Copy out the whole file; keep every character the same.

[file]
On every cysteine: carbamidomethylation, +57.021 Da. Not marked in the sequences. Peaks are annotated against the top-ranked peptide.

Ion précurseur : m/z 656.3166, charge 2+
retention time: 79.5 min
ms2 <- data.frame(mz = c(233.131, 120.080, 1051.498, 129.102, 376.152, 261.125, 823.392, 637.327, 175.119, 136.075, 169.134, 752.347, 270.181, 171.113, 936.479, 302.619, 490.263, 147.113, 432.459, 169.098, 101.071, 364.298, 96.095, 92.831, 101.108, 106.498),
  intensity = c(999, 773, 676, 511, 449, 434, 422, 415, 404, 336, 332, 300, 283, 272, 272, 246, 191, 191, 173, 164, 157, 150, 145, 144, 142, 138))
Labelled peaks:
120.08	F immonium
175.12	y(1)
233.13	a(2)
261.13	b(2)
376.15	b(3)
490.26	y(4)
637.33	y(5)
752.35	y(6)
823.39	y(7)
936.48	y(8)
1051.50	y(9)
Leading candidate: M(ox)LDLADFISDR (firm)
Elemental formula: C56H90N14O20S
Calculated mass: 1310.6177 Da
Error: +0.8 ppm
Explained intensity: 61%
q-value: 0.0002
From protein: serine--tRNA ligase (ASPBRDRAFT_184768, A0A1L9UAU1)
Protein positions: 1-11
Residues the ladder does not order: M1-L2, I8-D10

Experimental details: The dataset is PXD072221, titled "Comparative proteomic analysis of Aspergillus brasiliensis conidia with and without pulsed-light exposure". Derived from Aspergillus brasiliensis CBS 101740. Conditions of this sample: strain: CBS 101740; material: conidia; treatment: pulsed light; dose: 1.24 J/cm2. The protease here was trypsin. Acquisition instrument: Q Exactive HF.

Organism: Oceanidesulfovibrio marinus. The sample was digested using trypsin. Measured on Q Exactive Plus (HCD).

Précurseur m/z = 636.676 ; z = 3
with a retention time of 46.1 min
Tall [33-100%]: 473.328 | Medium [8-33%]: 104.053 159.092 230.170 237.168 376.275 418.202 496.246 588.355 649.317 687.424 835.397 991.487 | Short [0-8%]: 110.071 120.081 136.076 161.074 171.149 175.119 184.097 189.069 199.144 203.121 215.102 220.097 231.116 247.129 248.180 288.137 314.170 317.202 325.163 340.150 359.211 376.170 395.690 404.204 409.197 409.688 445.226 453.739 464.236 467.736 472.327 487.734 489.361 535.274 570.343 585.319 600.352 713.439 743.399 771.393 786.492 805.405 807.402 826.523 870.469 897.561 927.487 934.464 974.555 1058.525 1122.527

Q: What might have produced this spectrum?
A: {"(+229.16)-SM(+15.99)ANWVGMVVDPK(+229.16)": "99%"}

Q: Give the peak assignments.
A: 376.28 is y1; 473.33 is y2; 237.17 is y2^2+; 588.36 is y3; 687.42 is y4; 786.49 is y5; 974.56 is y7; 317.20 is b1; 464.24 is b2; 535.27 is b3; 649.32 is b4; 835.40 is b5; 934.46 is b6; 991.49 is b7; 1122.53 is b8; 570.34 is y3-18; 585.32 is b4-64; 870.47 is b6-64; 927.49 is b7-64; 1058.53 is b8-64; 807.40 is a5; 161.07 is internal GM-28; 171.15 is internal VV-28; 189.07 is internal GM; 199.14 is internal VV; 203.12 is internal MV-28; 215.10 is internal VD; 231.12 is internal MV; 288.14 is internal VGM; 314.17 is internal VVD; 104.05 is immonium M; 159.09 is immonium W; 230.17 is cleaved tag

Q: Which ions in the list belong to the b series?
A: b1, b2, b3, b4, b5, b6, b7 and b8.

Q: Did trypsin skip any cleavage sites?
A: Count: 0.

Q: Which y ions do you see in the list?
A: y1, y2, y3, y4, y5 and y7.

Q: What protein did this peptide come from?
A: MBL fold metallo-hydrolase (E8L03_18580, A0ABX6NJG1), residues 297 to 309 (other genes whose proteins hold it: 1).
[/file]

On every cysteine: carbamidomethylation, +57.021 Da. Not marked in the sequences. Peaks are annotated against the top-ranked peptide.

Ion précurseur : m/z 656.3166, charge 2+
retention time: 79.5 min
ms2 <- data.frame(mz = c(233.131, 120.080, 1051.498, 129.102, 376.152, 261.125, 823.392, 637.327, 175.119, 136.075, 169.134, 752.347, 270.181, 171.113, 936.479, 302.619, 490.263, 147.113, 432.459, 169.098, 101.071, 364.298, 96.095, 92.831, 101.108, 106.498),
  intensity = c(999, 773, 676, 511, 449, 434, 422, 415, 404, 336, 332, 300, 283, 272, 272, 246, 191, 191, 173, 164, 157, 150, 145, 144, 142, 138))
Labelled peaks:
120.08	F immonium
175.12	y(1)
233.13	a(2)
261.13	b(2)
376.15	b(3)
490.26	y(4)
637.33	y(5)
752.35	y(6)
823.39	y(7)
936.48	y(8)
1051.50	y(9)
Leading candidate: M(ox)LDLADFISDR (firm)
Elemental formula: C56H90N14O20S
Calculated mass: 1310.6177 Da
Error: +0.8 ppm
Explained intensity: 61%
q-value: 0.0002
From protein: serine--tRNA ligase (ASPBRDRAFT_184768, A0A1L9UAU1)
Protein positions: 1-11
Residues the ladder does not order: M1-L2, I8-D10

Experimental details: The dataset is PXD072221, titled "Comparative proteomic analysis of Aspergillus brasiliensis conidia with and without pulsed-light exposure". Derived from Aspergillus brasiliensis CBS 101740. Conditions of this sample: strain: CBS 101740; material: conidia; treatment: pulsed light; dose: 1.24 J/cm2. The protease here was trypsin. Acquisition instrument: Q Exactive HF.

Organism: Oceanidesulfovibrio marinus. The sample was digested using trypsin. Measured on Q Exactive Plus (HCD).

Précurseur m/z = 636.676 ; z = 3
with a retention time of 46.1 min
Tall [33-100%]: 473.328 | Medium [8-33%]: 104.053 159.092 230.170 237.168 376.275 418.202 496.246 588.355 649.317 687.424 835.397 991.487 | Short [0-8%]: 110.071 120.081 136.076 161.074 171.149 175.119 184.097 189.069 199.144 203.121 215.102 220.097 231.116 247.129 248.180 288.137 314.170 317.202 325.163 340.150 359.211 376.170 395.690 404.204 409.197 409.688 445.226 453.739 464.236 467.736 472.327 487.734 489.361 535.274 570.343 585.319 600.352 713.439 743.399 771.393 786.492 805.405 807.402 826.523 870.469 897.561 927.487 934.464 974.555 1058.525 1122.527

Q: What might have produced this spectrum?
A: {"(+229.16)-SM(+15.99)ANWVGMVVDPK(+229.16)": "99%"}

Q: Give the peak assignments.
A: 376.28 is y1; 473.33 is y2; 237.17 is y2^2+; 588.36 is y3; 687.42 is y4; 786.49 is y5; 974.56 is y7; 317.20 is b1; 464.24 is b2; 535.27 is b3; 649.32 is b4; 835.40 is b5; 934.46 is b6; 991.49 is b7; 1122.53 is b8; 570.34 is y3-18; 585.32 is b4-64; 870.47 is b6-64; 927.49 is b7-64; 1058.53 is b8-64; 807.40 is a5; 161.07 is internal GM-28; 171.15 is internal VV-28; 189.07 is internal GM; 199.14 is internal VV; 203.12 is internal MV-28; 215.10 is internal VD; 231.12 is internal MV; 288.14 is internal VGM; 314.17 is internal VVD; 104.05 is immonium M; 159.09 is immonium W; 230.17 is cleaved tag

Q: Which ions in the list belong to the b series?
A: b1, b2, b3, b4, b5, b6, b7 and b8.

Q: Did trypsin skip any cleavage sites?
A: Count: 0.

Q: Which y ions do you see in the list?
A: y1, y2, y3, y4, y5 and y7.

Q: What protein did this peptide come from?
A: MBL fold metallo-hydrolase (E8L03_18580, A0ABX6NJG1), residues 297 to 309 (other genes whose proteins hold it: 1).